2009 4th Issue

Feature Articles

I. Food Safety Seminar for Trade cum Food Safety Charter 2009 Presentation Ceremony


While there is a Chinese saying that "Food is people's paramount concern", we should pay attention to food safety when enjoying food. Therefore, although I am a food lover, I am also very careful in choosing food. I often visit the website of the Centre for Food Safety (CFS) to keep abreast of the latest information on food safety. Some time ago, I learned that a biennial Food Safety Seminar for Trade would be held by the CFS in September. The aim of the Seminar was to provide a forum for interactive exchange of information and views on important food safety issues in Hong Kong between the food trade and the Government. Hence, I talked to the chief editor and volunteered to make a report on the event.

The Seminar was held at the Lecture Theatre of Hong Kong Central Library on 17 September 2009. The officiating guest, Dr Constance CHAN, Controller of the CFS, delivered the opening speech, while a number of Government officials briefed the trade on the latest information on food safety legislation, guidelines and other related issues.

Charter Press 02

This year, special sessions were included in the Seminar to brief the trade on the "Food Safety Charter 2009" and the results of the Survey on "Five Keys to Food Safety" (Five Keys). The "Food Safety Charter 2009" Presentation Ceremony was also conducted at the same time. Officiating guests included Mr CHEUK Wing-hing, Director of Food and Environmental Hygiene, Mr WONG Yung-kan, Deputy Chairman of the Legislative Council Panel on Food Safety and Environmental Hygiene, Mr Tommy CHEUNG Yu-yan, Member of the Panel, and Dr Constance CHAN, Controller of the CFS. In his speech, Mr CHEUK commended food traders for their positive response to the promotion of the Five Keys. He said the signatories had not only pledged to disseminate the messages of the Five Keys to their staff, but also put the food safety measures into practice in their premises.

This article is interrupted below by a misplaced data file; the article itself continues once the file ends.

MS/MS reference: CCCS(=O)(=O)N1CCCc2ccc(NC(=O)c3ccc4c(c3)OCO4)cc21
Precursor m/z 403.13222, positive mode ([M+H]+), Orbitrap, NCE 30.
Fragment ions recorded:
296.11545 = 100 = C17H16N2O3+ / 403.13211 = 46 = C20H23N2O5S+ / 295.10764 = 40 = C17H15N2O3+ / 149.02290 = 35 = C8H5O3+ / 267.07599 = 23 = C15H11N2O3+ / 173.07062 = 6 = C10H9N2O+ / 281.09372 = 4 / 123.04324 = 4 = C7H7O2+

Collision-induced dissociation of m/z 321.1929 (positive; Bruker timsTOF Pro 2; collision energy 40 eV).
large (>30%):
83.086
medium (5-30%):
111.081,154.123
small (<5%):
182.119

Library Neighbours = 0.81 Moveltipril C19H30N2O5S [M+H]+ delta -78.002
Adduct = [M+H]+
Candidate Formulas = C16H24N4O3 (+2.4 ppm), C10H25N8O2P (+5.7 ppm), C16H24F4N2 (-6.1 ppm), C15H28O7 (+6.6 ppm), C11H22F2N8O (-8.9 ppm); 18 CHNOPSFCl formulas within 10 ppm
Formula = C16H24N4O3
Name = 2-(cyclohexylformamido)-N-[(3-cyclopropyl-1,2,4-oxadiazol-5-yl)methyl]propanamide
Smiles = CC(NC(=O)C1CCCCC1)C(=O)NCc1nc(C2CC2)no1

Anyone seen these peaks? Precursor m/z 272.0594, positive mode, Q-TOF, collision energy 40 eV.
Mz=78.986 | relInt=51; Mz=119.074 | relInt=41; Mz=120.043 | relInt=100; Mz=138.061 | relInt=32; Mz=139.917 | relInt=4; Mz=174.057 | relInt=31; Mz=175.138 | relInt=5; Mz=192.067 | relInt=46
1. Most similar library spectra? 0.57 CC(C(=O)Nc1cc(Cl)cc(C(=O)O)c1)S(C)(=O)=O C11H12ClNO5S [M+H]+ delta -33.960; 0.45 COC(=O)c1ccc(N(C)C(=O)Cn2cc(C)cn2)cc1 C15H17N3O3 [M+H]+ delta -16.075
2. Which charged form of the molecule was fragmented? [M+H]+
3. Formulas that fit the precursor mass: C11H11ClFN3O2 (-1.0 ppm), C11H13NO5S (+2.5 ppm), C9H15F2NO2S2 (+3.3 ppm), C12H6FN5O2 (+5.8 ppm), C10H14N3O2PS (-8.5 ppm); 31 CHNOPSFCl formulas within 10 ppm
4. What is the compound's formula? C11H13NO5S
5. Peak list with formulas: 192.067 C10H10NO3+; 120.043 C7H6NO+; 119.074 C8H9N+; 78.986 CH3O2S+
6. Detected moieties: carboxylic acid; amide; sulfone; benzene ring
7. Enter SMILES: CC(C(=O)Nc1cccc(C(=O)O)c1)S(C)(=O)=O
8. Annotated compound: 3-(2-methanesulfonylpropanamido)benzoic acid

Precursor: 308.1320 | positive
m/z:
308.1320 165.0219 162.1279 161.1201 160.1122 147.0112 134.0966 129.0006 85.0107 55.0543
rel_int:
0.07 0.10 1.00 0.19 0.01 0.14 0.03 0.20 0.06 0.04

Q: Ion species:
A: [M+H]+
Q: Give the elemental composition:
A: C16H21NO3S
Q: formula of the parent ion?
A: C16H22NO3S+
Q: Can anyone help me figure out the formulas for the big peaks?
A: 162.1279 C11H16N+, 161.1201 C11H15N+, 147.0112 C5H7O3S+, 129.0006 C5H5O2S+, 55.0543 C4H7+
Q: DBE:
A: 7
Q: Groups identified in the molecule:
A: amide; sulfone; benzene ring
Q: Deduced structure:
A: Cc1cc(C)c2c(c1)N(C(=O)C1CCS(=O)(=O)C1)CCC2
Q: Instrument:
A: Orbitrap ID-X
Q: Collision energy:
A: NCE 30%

Through the "Food Safety Charter", the CFS hopes to gear up the community efforts to promote the Five Keys and enhance food safety. This year, the Charter has also introduced a recognition scheme for food trade associations and licensed food premises that sign up to the Charter for three consecutive years. The public can identify the signatories through the display of the certificate and sticker of the Charter inside their premises as well as the badges worn by their staff.